Sorbicillinoids are a class of fungal metabolites with a cyclic hexaketide nucleus, which contains a typical or modified sorbyl sidechain. These natural products possess bioactivities, such as cytotoxic, antibiotic, antiviral, and lipid-lowering properties.
Although most sorbicillinoids have originated from terrestrial fungi, marine-derived fungi have proved to be a promising source of derivatives. It is noted that sorbicillinoid-bearing marine fungi are distributed widely, from shallow water to deep sea environments.
Among the marine-derived analogs, marine sponge-associated fungi are recognized to produce diverse sorbicillinoid derivatives with unique scaffolds. Sorbifuranones A–C from the sponge-derived fungus Penicillium chrysogenumare a novel class of intriguing sorbicillinol-derived metabolites.
JBIR-59, a dimer of sorbicillinol that lacks a sorbyl sidechain, has antioxidant effects and is produced by the sponge-derived fungus P. citrinum, while a group of novel sorbicillinoid polyketide derivatives was isolated from the Caribbean sponge Agelas dispair-associated fungus Trichoderma sp.
Sorbicillinoid-bearing marine fungi
Sorbicillinoid alkaloids were first found from a sponge-derived P. chrysogenum strain, and vertinoid polyketides with unique scaffolds were isolated from the sponge-associated fungus T. longibrachiatum. These findings demonstrate that sponge-associated fungi are a rich source of structurally unique sorbifuranones.
Vancomycin-resistant enterococci (VRE) have emerged as important hospital-acquired pathogens in immunosuppressed patients and are increasing steadily in occurrence.
Antimicrobial therapy is problematic for all VRE, posing serious risks to the health of current and future patients. It is urgent to discover new natural antibiotics to overcome these drug-resistant pathogens.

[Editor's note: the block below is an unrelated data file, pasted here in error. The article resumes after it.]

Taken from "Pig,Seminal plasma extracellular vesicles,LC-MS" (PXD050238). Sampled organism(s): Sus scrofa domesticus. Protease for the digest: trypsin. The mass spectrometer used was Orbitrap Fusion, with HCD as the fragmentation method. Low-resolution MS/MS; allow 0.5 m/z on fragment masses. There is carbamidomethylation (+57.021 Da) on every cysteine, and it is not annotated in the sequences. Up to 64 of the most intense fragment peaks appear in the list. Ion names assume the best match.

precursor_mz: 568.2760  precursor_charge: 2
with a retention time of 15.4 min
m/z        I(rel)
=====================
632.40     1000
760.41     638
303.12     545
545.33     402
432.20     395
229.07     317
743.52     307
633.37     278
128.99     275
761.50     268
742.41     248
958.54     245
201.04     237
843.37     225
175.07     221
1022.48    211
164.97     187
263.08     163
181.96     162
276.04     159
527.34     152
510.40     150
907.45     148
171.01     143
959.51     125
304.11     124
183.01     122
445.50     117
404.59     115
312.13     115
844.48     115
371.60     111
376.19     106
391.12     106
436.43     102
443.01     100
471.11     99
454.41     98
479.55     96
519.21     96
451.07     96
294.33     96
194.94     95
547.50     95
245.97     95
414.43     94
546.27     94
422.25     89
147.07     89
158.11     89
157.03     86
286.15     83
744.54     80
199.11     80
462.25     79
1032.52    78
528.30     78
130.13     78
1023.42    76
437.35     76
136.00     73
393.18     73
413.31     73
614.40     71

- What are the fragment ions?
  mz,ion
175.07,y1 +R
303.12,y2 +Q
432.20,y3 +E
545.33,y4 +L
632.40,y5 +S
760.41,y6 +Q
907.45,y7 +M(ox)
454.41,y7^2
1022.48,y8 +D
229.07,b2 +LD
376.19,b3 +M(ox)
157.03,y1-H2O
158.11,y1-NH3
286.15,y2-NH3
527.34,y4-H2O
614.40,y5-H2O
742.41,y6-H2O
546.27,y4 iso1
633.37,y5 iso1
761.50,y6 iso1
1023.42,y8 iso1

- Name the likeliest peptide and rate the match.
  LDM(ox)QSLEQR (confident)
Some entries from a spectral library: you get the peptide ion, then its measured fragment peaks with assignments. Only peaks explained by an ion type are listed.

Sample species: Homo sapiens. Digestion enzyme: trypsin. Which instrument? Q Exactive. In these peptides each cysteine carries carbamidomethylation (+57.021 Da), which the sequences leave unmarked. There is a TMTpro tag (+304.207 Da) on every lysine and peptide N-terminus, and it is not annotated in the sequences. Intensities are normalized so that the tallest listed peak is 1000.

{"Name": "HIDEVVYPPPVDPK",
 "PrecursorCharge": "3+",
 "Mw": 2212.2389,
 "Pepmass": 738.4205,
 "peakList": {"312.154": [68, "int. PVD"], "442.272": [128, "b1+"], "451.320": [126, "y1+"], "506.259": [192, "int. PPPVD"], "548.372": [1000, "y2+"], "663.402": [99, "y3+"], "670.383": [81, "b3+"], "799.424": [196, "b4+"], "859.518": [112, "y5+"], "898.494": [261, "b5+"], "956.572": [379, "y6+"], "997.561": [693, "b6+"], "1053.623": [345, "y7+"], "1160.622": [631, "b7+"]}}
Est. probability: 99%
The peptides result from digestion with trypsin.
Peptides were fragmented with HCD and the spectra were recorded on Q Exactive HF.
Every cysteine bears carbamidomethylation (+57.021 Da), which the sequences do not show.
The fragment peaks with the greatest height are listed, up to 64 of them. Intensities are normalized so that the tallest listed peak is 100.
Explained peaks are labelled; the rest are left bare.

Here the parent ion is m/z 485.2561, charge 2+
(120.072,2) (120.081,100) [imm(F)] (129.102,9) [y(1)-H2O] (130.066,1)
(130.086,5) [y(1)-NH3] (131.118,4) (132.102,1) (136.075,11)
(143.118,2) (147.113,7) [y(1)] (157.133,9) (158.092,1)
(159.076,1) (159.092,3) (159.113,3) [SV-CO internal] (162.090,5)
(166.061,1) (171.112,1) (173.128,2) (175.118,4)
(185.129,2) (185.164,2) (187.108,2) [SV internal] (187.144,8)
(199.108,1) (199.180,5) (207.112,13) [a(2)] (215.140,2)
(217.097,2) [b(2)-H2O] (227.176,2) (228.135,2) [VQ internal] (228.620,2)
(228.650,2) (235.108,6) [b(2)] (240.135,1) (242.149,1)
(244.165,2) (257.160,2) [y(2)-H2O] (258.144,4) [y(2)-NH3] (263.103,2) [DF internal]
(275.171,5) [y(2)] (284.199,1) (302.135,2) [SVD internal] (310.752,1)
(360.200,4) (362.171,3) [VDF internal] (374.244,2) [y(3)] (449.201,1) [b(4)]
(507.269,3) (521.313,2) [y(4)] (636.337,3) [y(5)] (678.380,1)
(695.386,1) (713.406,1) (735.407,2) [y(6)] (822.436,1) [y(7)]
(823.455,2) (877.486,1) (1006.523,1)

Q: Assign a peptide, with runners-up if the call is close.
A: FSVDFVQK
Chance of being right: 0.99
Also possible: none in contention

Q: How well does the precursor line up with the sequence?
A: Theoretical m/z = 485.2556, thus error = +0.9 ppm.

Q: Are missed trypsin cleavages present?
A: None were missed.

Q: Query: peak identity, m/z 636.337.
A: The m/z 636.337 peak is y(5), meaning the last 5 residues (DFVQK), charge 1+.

In the course of our search for antibacterial natural products derived from sponge-associated fungi, the marine fungus Trichoderma saturnisporum, which was isolated from the sponge of Dictyonella incise, showed a diverse chemical profile in its HPLC fingerprint and exerted antibacterial effects.
This fungal species has rarely been chemically examined, with only one publication reporting peptaibols, namely Paracelsus A–E. Several Trichoderma species from terrestrial ecosystems have been registered as biocontrol agents to control fungal plant diseases.
The fungus T. saturnisporum is an unexploited species for the biocontrol of fungal diseases of plants, and it is a potential antagonist against important plant pathogens. However, the chemical and biological properties of the marine-derived T. saturnisporum are unexplored and rarely described.
In the present work, they describe the structural elucidation of eight new sorbicillinoid-based derivatives from the sponge Dictyonella incisa-associated fungal strain T. saturnisporum and their antibacterial effects.